Let $G$ be a group. In An introduction to homological algebra, Chapter 6.9 Weibel defines a universal central extension as a central extension $$0 \to A \to X \to G \to 1,$$ which is initial with respect to all central extensions. In other words, if $0 \to B \to Y \to G \to 1$ is any other central extension, then there is a unique homomorphism $X \to Y$ which is compatible with the two maps to $G$.

The first basic lemma (6.9.2) Weibel proves is that if there exists a universal central extension, then both $X$ and $G$ are perfect (i.e. $[G,G] = G$).

Now both Wikipedia and this notes (Exercise 10) claim that the extension $$0 \to \mathbb Z \to \mathcal B_3 \to \operatorname{PSl}_2(\mathbb Z) \to 1$$ is universal. (For the definition of the extension, see my other question.)

But that apparently contradicts Weibel's lemma, because the group $\mathcal B_3$ is not perfect, it's abelization is $\mathbb Z$ (by exercise 7 of the above notes). So I guess there is a different notion of universal central extension? This section in Wikipedia seems to also indicate that, but I don't quite understand what they mean, and it seems to mostly care about finite groups? Does that make a difference?

  • $\begingroup$ For those of us who (like me) don't know much about your question, it would be helpful it you could state what your symbols stand for. Like: What kind of algebraic objects are your A, X, G ? Groups? Abelian groups? Something else? Etc. $\endgroup$
    – Dan Asimov
    Sep 23 at 0:58
  • $\begingroup$ @DanAsimov Take a look at Wikipedia for the definition of a central extension. My question was aimed at people who already know that, which is why I didn't include it. $\endgroup$ Sep 24 at 10:53

1 Answer 1


This question had been discussed at this MO-post. The "usual" definition of a universal central extension $X$ of a group $G$ assumes that $G$ is perfect, and that it is the unique (up to isomorphism) group $X$ that is a Schur covering group of $G$. In other words, the universal central extension of a perfect group is also perfect - see here.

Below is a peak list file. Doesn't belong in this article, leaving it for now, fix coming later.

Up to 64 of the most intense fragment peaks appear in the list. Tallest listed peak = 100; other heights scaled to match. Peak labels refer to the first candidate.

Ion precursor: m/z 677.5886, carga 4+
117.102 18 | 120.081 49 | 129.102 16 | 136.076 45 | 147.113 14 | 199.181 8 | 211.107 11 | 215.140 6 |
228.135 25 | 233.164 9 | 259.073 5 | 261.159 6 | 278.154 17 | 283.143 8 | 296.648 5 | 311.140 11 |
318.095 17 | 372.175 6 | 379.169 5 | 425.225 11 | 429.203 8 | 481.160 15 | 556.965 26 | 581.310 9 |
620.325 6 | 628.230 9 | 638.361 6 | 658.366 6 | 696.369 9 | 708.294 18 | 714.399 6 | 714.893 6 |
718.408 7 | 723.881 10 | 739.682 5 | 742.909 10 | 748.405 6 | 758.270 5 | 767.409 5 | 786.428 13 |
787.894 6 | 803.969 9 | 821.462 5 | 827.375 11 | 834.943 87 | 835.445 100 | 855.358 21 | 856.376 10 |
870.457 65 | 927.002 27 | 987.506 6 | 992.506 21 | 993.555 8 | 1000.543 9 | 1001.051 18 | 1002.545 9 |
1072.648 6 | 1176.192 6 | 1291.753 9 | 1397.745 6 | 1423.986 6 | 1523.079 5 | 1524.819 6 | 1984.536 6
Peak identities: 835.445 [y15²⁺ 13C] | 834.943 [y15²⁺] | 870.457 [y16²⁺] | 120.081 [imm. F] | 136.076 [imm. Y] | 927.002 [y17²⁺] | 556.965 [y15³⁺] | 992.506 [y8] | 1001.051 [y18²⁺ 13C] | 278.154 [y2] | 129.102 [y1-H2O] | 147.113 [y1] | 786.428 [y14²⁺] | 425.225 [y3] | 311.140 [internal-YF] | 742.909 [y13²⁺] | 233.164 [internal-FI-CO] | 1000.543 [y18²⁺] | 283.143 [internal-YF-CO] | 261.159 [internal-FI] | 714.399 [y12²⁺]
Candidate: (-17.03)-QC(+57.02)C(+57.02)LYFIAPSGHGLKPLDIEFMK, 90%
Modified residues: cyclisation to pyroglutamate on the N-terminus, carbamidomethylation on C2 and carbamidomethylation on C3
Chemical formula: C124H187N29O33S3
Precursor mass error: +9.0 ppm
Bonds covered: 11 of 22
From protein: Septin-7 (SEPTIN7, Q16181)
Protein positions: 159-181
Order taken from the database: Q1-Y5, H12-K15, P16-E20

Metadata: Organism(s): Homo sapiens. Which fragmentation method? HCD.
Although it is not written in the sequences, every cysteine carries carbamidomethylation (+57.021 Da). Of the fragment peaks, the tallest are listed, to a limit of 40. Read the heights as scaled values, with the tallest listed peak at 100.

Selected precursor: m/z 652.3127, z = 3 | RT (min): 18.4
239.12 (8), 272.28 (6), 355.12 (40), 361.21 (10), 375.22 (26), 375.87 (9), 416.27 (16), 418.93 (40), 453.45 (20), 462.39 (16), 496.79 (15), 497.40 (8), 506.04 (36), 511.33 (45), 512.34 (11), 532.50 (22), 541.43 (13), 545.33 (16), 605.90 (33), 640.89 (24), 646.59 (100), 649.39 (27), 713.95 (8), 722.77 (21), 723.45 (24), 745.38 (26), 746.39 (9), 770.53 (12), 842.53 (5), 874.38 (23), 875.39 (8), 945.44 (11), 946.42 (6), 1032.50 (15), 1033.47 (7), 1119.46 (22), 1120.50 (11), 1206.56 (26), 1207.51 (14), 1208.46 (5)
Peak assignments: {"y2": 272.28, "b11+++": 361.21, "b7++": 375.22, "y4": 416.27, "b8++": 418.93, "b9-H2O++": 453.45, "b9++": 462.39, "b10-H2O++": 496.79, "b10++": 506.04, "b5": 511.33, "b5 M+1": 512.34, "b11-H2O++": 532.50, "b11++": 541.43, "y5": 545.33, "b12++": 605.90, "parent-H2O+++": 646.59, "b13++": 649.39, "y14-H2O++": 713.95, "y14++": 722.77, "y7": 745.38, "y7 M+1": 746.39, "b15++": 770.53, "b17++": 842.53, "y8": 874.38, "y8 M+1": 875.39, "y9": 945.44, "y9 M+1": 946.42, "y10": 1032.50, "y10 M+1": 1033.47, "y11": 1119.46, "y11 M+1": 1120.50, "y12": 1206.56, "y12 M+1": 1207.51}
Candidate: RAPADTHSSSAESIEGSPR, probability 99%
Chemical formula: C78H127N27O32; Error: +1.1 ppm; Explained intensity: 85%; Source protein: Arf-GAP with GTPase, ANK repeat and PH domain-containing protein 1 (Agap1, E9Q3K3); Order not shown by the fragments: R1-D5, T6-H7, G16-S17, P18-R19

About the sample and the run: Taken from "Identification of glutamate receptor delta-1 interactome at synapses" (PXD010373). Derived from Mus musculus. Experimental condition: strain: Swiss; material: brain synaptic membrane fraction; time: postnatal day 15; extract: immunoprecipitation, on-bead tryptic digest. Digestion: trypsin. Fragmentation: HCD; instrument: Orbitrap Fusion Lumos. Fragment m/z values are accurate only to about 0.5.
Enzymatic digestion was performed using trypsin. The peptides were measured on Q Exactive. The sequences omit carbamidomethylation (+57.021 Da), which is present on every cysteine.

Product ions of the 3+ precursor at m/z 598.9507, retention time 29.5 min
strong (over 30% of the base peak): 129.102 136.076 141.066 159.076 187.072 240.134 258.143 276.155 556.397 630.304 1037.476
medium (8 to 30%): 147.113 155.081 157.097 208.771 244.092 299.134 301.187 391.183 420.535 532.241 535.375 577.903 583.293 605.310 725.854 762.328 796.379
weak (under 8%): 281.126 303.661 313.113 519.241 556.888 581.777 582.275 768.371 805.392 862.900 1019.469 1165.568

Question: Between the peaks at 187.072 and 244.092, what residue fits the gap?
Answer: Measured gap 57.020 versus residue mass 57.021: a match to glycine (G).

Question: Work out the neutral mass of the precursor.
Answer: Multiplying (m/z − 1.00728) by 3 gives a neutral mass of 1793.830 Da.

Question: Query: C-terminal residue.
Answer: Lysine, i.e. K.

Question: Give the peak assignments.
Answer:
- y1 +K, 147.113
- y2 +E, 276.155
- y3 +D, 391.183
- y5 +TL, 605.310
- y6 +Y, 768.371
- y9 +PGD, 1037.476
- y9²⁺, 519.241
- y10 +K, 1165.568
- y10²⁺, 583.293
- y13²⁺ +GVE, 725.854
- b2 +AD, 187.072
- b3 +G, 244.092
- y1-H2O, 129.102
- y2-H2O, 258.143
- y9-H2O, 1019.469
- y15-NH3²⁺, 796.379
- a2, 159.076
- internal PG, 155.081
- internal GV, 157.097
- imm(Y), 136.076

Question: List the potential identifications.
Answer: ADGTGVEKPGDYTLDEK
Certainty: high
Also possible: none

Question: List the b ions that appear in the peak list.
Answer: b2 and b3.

However, the terminology has been also used as follows: In a universal central extension $1 \to M \to X \to G \to 1$ of $G$, the image of $M$ in $X$ is required to be in the commutator subgroup $[X,X]$ of $X$. In our case, the intersection of the central cyclic subgroup $\langle x^2 \rangle = \langle y^3 \rangle$ of $B_3$ with $[B_3,B_3]$ is trivial.

  • $\begingroup$ Just to verify I understand this correctly: Any central extension $1 \to M \to X \to G \to 1$ with $M \subset [X,X]$ is called universal? So the extension $0 \to c \mathbb Z \to B_3 \to \operatorname{PSl}_2(\mathbb Z) \to 1$ is not universal in this sense, but still called universal for other reasons? $\endgroup$ May 24 at 12:40
  • $\begingroup$ Yes, some people say that there is no requirement in general for a universal central extension to be perfect - only that its central subgroup $M$ is in its commutator subgroup. $\endgroup$ May 24 at 12:45
  • $\begingroup$ Do you have a reference for the non-perfect case? I checked the books by Aschbacher and Rotman, but I think they only cover the perfect case. $\endgroup$ May 25 at 11:19
  • $\begingroup$ For a reference see for example here. It is now mostly called a "Schur cover". But in topology it is called "universal central extension". We have a reference already, i.e., the one with Exercise $10$. $\endgroup$ May 25 at 11:56
  • $\begingroup$ Thanks, that is way clearer than the Wikipedia article. The notes by Jenny Wilson do not contain a definition for "universal central extension", or did I miss anything? $\endgroup$ May 25 at 14:13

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